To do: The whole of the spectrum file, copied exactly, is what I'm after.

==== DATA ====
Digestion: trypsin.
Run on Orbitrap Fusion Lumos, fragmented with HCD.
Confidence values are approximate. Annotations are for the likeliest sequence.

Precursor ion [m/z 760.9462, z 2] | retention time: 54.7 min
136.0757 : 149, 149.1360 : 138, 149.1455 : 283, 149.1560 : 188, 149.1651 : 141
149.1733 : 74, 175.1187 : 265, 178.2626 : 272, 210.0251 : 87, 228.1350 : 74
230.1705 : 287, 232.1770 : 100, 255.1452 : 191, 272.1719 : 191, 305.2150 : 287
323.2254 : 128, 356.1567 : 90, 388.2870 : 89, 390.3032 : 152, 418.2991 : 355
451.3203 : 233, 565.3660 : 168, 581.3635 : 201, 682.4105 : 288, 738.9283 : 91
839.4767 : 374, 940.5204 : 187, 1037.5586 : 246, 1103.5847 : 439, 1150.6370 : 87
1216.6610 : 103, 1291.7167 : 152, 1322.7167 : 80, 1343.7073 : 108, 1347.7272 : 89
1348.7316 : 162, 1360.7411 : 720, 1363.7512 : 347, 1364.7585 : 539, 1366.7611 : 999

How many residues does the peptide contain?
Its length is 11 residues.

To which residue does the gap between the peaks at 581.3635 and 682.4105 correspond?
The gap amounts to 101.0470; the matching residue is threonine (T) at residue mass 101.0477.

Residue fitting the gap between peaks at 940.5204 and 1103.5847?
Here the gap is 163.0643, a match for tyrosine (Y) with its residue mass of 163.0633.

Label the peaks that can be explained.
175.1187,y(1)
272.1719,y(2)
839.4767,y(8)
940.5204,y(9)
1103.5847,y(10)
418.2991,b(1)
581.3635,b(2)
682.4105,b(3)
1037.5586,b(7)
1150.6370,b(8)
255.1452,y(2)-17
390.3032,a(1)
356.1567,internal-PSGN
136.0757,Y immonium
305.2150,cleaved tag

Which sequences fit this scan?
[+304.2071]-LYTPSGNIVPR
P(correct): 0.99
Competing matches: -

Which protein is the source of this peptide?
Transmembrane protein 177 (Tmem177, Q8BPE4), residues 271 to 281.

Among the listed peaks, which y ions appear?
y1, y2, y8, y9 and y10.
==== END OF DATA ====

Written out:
Digestion: trypsin.
Run on Orbitrap Fusion Lumos, fragmented with HCD.
Confidence values are approximate. Annotations are for the likeliest sequence.

Precursor ion [m/z 760.9462, z 2] | retention time: 54.7 min
136.0757 : 149, 149.1360 : 138, 149.1455 : 283, 149.1560 : 188, 149.1651 : 141
149.1733 : 74, 175.1187 : 265, 178.2626 : 272, 210.0251 : 87, 228.1350 : 74
230.1705 : 287, 232.1770 : 100, 255.1452 : 191, 272.1719 : 191, 305.2150 : 287
323.2254 : 128, 356.1567 : 90, 388.2870 : 89, 390.3032 : 152, 418.2991 : 355
451.3203 : 233, 565.3660 : 168, 581.3635 : 201, 682.4105 : 288, 738.9283 : 91
839.4767 : 374, 940.5204 : 187, 1037.5586 : 246, 1103.5847 : 439, 1150.6370 : 87
1216.6610 : 103, 1291.7167 : 152, 1322.7167 : 80, 1343.7073 : 108, 1347.7272 : 89
1348.7316 : 162, 1360.7411 : 720, 1363.7512 : 347, 1364.7585 : 539, 1366.7611 : 999

How many residues does the peptide contain?
Its length is 11 residues.

To which residue does the gap between the peaks at 581.3635 and 682.4105 correspond?
The gap amounts to 101.0470; the matching residue is threonine (T) at residue mass 101.0477.

Residue fitting the gap between peaks at 940.5204 and 1103.5847?
Here the gap is 163.0643, a match for tyrosine (Y) with its residue mass of 163.0633.

Label the peaks that can be explained.
175.1187,y(1)
272.1719,y(2)
839.4767,y(8)
940.5204,y(9)
1103.5847,y(10)
418.2991,b(1)
581.3635,b(2)
682.4105,b(3)
1037.5586,b(7)
1150.6370,b(8)
255.1452,y(2)-17
390.3032,a(1)
356.1567,internal-PSGN
136.0757,Y immonium
305.2150,cleaved tag

Which sequences fit this scan?
[+304.2071]-LYTPSGNIVPR
P(correct): 0.99
Competing matches: -

Which protein is the source of this peptide?
Transmembrane protein 177 (Tmem177, Q8BPE4), residues 271 to 281.

Among the listed peaks, which y ions appear?
y1, y2, y8, y9 and y10.